The question is posed nicely in a letter quoted in the piece:
“My question is what role the paper’s hard-news coverage should play with regard to false statements – by candidates or by others. In general, the Times sets its documentation of falsehoods in articles apart from its primary coverage. If the newspaper’s overarching goal is truth, oughtn’t the truth be embedded in its principal stories? In other words, if a candidate repeatedly utters an outright falsehood (I leave aside ambiguous implications), shouldn’t the Times’s coverage nail it right at the point where the article quotes it?”
Arthur S. Brisbane, the Public Editor, responds by asking:
Is that the prevailing view? And if so, how can The Times do this in a way that is objective and fair? Is it possible to be objective and fair when the reporter is choosing to correct one fact over another? Are there other problems that The Times would face that I haven’t mentioned here?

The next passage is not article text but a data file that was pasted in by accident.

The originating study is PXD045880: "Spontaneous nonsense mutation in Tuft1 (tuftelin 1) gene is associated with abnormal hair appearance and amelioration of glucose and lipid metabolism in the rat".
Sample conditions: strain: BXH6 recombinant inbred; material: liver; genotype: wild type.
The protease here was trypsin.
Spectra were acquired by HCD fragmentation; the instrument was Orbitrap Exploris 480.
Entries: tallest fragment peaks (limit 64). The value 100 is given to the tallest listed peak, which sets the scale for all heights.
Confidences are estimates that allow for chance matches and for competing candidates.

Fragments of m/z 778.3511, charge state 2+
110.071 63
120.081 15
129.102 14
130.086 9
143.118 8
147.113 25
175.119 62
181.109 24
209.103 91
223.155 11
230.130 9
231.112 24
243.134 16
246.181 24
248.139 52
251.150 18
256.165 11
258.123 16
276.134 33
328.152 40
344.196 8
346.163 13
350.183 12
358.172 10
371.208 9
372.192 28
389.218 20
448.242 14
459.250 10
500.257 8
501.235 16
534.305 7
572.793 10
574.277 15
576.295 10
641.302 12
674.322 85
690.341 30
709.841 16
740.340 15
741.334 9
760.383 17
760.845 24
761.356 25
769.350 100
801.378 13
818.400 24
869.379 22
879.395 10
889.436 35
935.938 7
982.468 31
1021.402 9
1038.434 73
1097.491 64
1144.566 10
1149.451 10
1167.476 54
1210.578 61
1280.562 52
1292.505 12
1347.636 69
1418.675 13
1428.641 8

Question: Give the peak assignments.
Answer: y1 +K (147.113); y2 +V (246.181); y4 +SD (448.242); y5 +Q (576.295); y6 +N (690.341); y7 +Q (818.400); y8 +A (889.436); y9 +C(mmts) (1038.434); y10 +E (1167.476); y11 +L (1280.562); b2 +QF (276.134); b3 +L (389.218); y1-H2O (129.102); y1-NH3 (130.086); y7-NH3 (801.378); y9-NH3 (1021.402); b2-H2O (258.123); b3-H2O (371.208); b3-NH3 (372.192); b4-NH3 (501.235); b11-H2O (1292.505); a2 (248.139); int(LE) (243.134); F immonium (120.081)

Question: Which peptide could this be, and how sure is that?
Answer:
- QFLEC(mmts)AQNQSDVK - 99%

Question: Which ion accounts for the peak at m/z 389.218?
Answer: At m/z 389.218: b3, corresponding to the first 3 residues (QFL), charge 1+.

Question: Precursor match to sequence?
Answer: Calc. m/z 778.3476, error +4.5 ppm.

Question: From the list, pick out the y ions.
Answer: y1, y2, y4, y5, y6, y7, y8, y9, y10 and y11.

Here's a suggestion: Budget some money for fact-checking, whether by dedicated fact-checkers or the reporters themselves. And then, make sure every piece of the story that makes a factual claim -- whether it is in the reporter's background or analysis, or in a direct quotation from someone else -- is checked against the available facts. Tell us whether the claims are supported by the available evidence. Present the readers with the facts as best they can be established right there in the story.
Because people reach for newspapers to get factual details of things happening in the actual world we're trying to share. If the paper of record views getting the facts right as a style choice, where the hell is the public supposed to get the facts?